Unlike most succulents, with a cactus, it is the stems that determine the form of the plant. What might appear to be leaves on this lovely Opuntia Caudata, are actually segmented stems. The leaves of most plants, including succulents, perform two very important biological functions; photosynthesis, and transpiration. Photosynthesis converts sunlight into energy for the plant’s growth and development. Transpiration is the release of water back into the atmosphere. Both cactus and succulents are native to very harsh, dry conditions. Cactuses evolved to forgo water loss from leaves, and to perform photosynthesis in their stems.


Thank you, Mountain Crest Gardens, for the use of these Opuntia basilaris ‘Caudata’ photos!

Cactus Ribs, Flutes and Pleats

ribbed spherical cactus

Cactus and succulents are amazing plants, with extraordinary adaptations to hot, arid, drought-stricken climates. The most common shape for a cactus is a sphere because it is the shape that stores the most water with the least surface area through which moisture can be lost. But what about these deep ribs, pleats and flutes common to most cactus varieties? Surely they provide a lot of additional surface area, right? These cactus spheres will swell to completely flatten out these deep pleats when the rains come. They fill up with water, to the point that they are like so many water balloons! When the rains pass and the plants must draw upon their stores of water, over time, the water levels are depleted, and these pleats become more pronounced.

Cactus Spines

In place of true leaves, most cactus varieties produce spines that may be needle-like, bristly, hairy, wooly or even a combination of these textures on a single plant. These modified leaves perform several functions. First, they protect the water-rich flesh of the cactus from thirsting animals. Cactus spines also disrupt the air flow right around the stems of the cactus, to prevent excessive water loss, especially in drying desert winds. Further, each spine provides a small amount of shade for the plant. While this shade might seem minuscule, when multiplied by the thousands of spine each plant bears, it can produce real relief. In some cactus plants, spines also aid in reproduction. They catch in the fur of passing animals, causing a small chunk of the plant to detach. When it drops to the ground, it roots and begins to grow a new cactus.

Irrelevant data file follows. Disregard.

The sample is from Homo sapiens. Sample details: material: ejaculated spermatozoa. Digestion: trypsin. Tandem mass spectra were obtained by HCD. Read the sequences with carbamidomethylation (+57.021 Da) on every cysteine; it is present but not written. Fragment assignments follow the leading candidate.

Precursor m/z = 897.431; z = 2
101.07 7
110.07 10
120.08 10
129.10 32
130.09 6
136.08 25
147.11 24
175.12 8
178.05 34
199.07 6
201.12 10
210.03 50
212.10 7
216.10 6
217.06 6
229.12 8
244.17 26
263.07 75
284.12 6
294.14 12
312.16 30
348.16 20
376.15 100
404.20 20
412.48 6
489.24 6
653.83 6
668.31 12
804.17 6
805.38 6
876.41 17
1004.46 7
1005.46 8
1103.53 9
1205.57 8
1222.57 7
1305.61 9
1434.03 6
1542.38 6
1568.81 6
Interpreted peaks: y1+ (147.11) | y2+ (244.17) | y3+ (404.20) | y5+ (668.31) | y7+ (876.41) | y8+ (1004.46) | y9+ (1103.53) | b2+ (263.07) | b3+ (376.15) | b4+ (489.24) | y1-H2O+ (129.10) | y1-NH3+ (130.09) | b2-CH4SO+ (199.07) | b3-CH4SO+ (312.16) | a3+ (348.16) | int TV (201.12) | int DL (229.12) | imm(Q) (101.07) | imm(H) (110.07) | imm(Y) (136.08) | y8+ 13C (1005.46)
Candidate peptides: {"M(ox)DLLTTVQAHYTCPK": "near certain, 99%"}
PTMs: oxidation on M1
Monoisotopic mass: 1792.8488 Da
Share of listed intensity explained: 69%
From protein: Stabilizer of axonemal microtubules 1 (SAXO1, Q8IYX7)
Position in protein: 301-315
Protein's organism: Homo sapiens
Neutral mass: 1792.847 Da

Some succulents also produce spiky thorns. Euphorbia is a genus of succulents most often confused with cactus, due to their many thorns. The spikes on cactus are properly called “spines”, which are modified leaves. The “thorns” of other succulents are actually modified branches. Cactus spines typically are very narrow, and needle-like. They look as though they are piercing the skin, pushed through from the back. Thorns on succulents like euphorbia or agave, however, are generally much broader at their base than at their tip. These thorns look more like they are pulled from the skin of the plant, almost like taking a pinch of fabric between your fingers.

Cactus spines are often an important part of the overall appearance of the plant, from their size to their texture, to their arrangement to their color. Cactus spines may be bright orange, vivid red, electric yellow, stark white or a smokey shade of amber or gold. When backlit by the setting sun, cactus spines often catch the light and seem to glow from within, for a dazzling display.

Cactus Areoles